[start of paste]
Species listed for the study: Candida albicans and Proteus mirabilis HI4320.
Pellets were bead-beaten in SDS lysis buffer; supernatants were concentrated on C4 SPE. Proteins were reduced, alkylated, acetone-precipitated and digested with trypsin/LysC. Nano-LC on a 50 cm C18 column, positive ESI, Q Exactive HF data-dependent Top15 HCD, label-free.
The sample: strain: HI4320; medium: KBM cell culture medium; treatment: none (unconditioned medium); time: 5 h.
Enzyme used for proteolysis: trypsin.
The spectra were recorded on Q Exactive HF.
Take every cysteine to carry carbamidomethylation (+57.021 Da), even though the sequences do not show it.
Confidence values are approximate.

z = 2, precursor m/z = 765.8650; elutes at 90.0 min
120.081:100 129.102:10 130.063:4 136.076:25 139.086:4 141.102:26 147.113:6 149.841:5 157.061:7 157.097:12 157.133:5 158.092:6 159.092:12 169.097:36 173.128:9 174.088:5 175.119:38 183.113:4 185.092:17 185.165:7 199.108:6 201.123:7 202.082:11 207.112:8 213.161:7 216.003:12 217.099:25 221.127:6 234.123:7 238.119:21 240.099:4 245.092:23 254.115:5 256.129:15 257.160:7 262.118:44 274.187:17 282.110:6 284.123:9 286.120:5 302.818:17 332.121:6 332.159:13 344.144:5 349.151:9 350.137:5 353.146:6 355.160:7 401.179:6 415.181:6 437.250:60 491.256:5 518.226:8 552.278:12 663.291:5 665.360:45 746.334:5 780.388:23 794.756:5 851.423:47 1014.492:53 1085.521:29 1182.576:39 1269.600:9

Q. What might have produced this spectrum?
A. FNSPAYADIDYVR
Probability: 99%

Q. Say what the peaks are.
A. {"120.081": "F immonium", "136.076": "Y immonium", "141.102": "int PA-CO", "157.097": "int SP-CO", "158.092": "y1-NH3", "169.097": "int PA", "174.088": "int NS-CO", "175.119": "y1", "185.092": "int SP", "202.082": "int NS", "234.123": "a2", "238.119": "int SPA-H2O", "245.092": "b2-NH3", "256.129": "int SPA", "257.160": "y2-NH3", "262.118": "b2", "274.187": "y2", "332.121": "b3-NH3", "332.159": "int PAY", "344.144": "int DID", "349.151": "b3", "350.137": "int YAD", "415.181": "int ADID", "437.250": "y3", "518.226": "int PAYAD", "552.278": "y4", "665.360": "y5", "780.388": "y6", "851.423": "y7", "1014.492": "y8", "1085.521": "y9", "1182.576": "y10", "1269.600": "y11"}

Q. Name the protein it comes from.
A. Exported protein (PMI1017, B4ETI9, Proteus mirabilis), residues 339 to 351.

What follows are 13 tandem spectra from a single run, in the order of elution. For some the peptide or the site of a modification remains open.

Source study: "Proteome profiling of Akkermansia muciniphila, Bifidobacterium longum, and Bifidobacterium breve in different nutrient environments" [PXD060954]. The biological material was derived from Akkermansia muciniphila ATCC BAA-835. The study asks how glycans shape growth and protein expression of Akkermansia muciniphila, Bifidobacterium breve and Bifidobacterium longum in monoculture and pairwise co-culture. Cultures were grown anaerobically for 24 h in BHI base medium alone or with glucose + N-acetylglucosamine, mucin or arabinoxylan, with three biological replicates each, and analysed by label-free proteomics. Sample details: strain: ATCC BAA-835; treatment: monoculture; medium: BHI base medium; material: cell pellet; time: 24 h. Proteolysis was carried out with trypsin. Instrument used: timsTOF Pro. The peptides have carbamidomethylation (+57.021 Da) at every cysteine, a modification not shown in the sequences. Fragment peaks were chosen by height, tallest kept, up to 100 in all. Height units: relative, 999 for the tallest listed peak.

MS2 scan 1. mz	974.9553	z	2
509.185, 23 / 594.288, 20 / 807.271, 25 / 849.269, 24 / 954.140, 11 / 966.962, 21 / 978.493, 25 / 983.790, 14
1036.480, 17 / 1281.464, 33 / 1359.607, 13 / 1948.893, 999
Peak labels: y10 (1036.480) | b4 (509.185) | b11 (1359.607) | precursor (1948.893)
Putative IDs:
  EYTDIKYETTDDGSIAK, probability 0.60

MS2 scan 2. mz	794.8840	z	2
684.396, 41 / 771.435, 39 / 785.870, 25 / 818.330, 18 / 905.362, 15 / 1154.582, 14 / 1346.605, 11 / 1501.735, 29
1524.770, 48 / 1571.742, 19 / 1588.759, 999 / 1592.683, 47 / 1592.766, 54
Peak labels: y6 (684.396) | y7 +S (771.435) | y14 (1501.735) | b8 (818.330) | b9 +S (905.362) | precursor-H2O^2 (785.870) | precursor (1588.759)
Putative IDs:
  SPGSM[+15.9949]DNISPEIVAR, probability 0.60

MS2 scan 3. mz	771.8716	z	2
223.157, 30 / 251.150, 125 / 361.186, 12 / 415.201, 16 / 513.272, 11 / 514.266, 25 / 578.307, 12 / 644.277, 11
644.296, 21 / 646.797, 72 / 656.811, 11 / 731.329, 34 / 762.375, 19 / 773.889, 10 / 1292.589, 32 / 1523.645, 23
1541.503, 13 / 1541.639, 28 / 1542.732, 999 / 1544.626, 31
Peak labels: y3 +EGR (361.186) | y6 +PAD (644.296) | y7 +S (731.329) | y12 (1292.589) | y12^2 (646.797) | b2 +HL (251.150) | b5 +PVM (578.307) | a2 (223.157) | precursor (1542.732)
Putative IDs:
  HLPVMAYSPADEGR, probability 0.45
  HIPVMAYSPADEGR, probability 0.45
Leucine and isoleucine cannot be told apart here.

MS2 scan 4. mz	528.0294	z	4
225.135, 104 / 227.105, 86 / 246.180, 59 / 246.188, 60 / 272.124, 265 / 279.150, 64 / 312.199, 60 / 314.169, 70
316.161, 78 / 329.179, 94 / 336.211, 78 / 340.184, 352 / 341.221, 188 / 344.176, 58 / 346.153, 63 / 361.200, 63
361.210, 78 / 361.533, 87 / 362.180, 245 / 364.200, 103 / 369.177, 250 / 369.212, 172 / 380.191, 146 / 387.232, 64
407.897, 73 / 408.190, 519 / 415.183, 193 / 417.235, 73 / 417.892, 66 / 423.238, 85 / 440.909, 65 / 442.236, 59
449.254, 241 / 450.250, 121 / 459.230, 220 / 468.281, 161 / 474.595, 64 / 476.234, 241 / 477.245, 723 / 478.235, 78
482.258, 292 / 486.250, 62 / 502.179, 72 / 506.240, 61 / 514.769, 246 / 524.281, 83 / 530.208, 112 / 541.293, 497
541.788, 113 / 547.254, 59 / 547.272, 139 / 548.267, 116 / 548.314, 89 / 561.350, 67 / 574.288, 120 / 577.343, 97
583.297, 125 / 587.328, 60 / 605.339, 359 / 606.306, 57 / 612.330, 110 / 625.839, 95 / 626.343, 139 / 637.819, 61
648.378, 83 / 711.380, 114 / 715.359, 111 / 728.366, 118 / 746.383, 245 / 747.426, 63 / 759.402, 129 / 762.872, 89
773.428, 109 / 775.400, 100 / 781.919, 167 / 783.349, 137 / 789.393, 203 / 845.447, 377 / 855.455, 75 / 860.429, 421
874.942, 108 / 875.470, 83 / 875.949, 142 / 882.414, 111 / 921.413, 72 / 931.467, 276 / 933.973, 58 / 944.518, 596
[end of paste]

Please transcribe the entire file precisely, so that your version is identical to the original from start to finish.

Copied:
Species listed for the study: Candida albicans and Proteus mirabilis HI4320.
Pellets were bead-beaten in SDS lysis buffer; supernatants were concentrated on C4 SPE. Proteins were reduced, alkylated, acetone-precipitated and digested with trypsin/LysC. Nano-LC on a 50 cm C18 column, positive ESI, Q Exactive HF data-dependent Top15 HCD, label-free.
The sample: strain: HI4320; medium: KBM cell culture medium; treatment: none (unconditioned medium); time: 5 h.
Enzyme used for proteolysis: trypsin.
The spectra were recorded on Q Exactive HF.
Take every cysteine to carry carbamidomethylation (+57.021 Da), even though the sequences do not show it.
Confidence values are approximate.

z = 2, precursor m/z = 765.8650; elutes at 90.0 min
120.081:100 129.102:10 130.063:4 136.076:25 139.086:4 141.102:26 147.113:6 149.841:5 157.061:7 157.097:12 157.133:5 158.092:6 159.092:12 169.097:36 173.128:9 174.088:5 175.119:38 183.113:4 185.092:17 185.165:7 199.108:6 201.123:7 202.082:11 207.112:8 213.161:7 216.003:12 217.099:25 221.127:6 234.123:7 238.119:21 240.099:4 245.092:23 254.115:5 256.129:15 257.160:7 262.118:44 274.187:17 282.110:6 284.123:9 286.120:5 302.818:17 332.121:6 332.159:13 344.144:5 349.151:9 350.137:5 353.146:6 355.160:7 401.179:6 415.181:6 437.250:60 491.256:5 518.226:8 552.278:12 663.291:5 665.360:45 746.334:5 780.388:23 794.756:5 851.423:47 1014.492:53 1085.521:29 1182.576:39 1269.600:9

Q. What might have produced this spectrum?
A. FNSPAYADIDYVR
Probability: 99%

Q. Say what the peaks are.
A. {"120.081": "F immonium", "136.076": "Y immonium", "141.102": "int PA-CO", "157.097": "int SP-CO", "158.092": "y1-NH3", "169.097": "int PA", "174.088": "int NS-CO", "175.119": "y1", "185.092": "int SP", "202.082": "int NS", "234.123": "a2", "238.119": "int SPA-H2O", "245.092": "b2-NH3", "256.129": "int SPA", "257.160": "y2-NH3", "262.118": "b2", "274.187": "y2", "332.121": "b3-NH3", "332.159": "int PAY", "344.144": "int DID", "349.151": "b3", "350.137": "int YAD", "415.181": "int ADID", "437.250": "y3", "518.226": "int PAYAD", "552.278": "y4", "665.360": "y5", "780.388": "y6", "851.423": "y7", "1014.492": "y8", "1085.521": "y9", "1182.576": "y10", "1269.600": "y11"}

Q. Name the protein it comes from.
A. Exported protein (PMI1017, B4ETI9, Proteus mirabilis), residues 339 to 351.

What follows are 13 tandem spectra from a single run, in the order of elution. For some the peptide or the site of a modification remains open.

Source study: "Proteome profiling of Akkermansia muciniphila, Bifidobacterium longum, and Bifidobacterium breve in different nutrient environments" [PXD060954]. The biological material was derived from Akkermansia muciniphila ATCC BAA-835. The study asks how glycans shape growth and protein expression of Akkermansia muciniphila, Bifidobacterium breve and Bifidobacterium longum in monoculture and pairwise co-culture. Cultures were grown anaerobically for 24 h in BHI base medium alone or with glucose + N-acetylglucosamine, mucin or arabinoxylan, with three biological replicates each, and analysed by label-free proteomics. Sample details: strain: ATCC BAA-835; treatment: monoculture; medium: BHI base medium; material: cell pellet; time: 24 h. Proteolysis was carried out with trypsin. Instrument used: timsTOF Pro. The peptides have carbamidomethylation (+57.021 Da) at every cysteine, a modification not shown in the sequences. Fragment peaks were chosen by height, tallest kept, up to 100 in all. Height units: relative, 999 for the tallest listed peak.

MS2 scan 1. mz	974.9553	z	2
509.185, 23 / 594.288, 20 / 807.271, 25 / 849.269, 24 / 954.140, 11 / 966.962, 21 / 978.493, 25 / 983.790, 14
1036.480, 17 / 1281.464, 33 / 1359.607, 13 / 1948.893, 999
Peak labels: y10 (1036.480) | b4 (509.185) | b11 (1359.607) | precursor (1948.893)
Putative IDs:
  EYTDIKYETTDDGSIAK, probability 0.60

MS2 scan 2. mz	794.8840	z	2
684.396, 41 / 771.435, 39 / 785.870, 25 / 818.330, 18 / 905.362, 15 / 1154.582, 14 / 1346.605, 11 / 1501.735, 29
1524.770, 48 / 1571.742, 19 / 1588.759, 999 / 1592.683, 47 / 1592.766, 54
Peak labels: y6 (684.396) | y7 +S (771.435) | y14 (1501.735) | b8 (818.330) | b9 +S (905.362) | precursor-H2O^2 (785.870) | precursor (1588.759)
Putative IDs:
  SPGSM[+15.9949]DNISPEIVAR, probability 0.60

MS2 scan 3. mz	771.8716	z	2
223.157, 30 / 251.150, 125 / 361.186, 12 / 415.201, 16 / 513.272, 11 / 514.266, 25 / 578.307, 12 / 644.277, 11
644.296, 21 / 646.797, 72 / 656.811, 11 / 731.329, 34 / 762.375, 19 / 773.889, 10 / 1292.589, 32 / 1523.645, 23
1541.503, 13 / 1541.639, 28 / 1542.732, 999 / 1544.626, 31
Peak labels: y3 +EGR (361.186) | y6 +PAD (644.296) | y7 +S (731.329) | y12 (1292.589) | y12^2 (646.797) | b2 +HL (251.150) | b5 +PVM (578.307) | a2 (223.157) | precursor (1542.732)
Putative IDs:
  HLPVMAYSPADEGR, probability 0.45
  HIPVMAYSPADEGR, probability 0.45
Leucine and isoleucine cannot be told apart here.

MS2 scan 4. mz	528.0294	z	4
225.135, 104 / 227.105, 86 / 246.180, 59 / 246.188, 60 / 272.124, 265 / 279.150, 64 / 312.199, 60 / 314.169, 70
316.161, 78 / 329.179, 94 / 336.211, 78 / 340.184, 352 / 341.221, 188 / 344.176, 58 / 346.153, 63 / 361.200, 63
361.210, 78 / 361.533, 87 / 362.180, 245 / 364.200, 103 / 369.177, 250 / 369.212, 172 / 380.191, 146 / 387.232, 64
407.897, 73 / 408.190, 519 / 415.183, 193 / 417.235, 73 / 417.892, 66 / 423.238, 85 / 440.909, 65 / 442.236, 59
449.254, 241 / 450.250, 121 / 459.230, 220 / 468.281, 161 / 474.595, 64 / 476.234, 241 / 477.245, 723 / 478.235, 78
482.258, 292 / 486.250, 62 / 502.179, 72 / 506.240, 61 / 514.769, 246 / 524.281, 83 / 530.208, 112 / 541.293, 497
541.788, 113 / 547.254, 59 / 547.272, 139 / 548.267, 116 / 548.314, 89 / 561.350, 67 / 574.288, 120 / 577.343, 97
583.297, 125 / 587.328, 60 / 605.339, 359 / 606.306, 57 / 612.330, 110 / 625.839, 95 / 626.343, 139 / 637.819, 61
648.378, 83 / 711.380, 114 / 715.359, 111 / 728.366, 118 / 746.383, 245 / 747.426, 63 / 759.402, 129 / 762.872, 89
773.428, 109 / 775.400, 100 / 781.919, 167 / 783.349, 137 / 789.393, 203 / 845.447, 377 / 855.455, 75 / 860.429, 421
874.942, 108 / 875.470, 83 / 875.949, 142 / 882.414, 111 / 921.413, 72 / 931.467, 276 / 933.973, 58 / 944.518, 596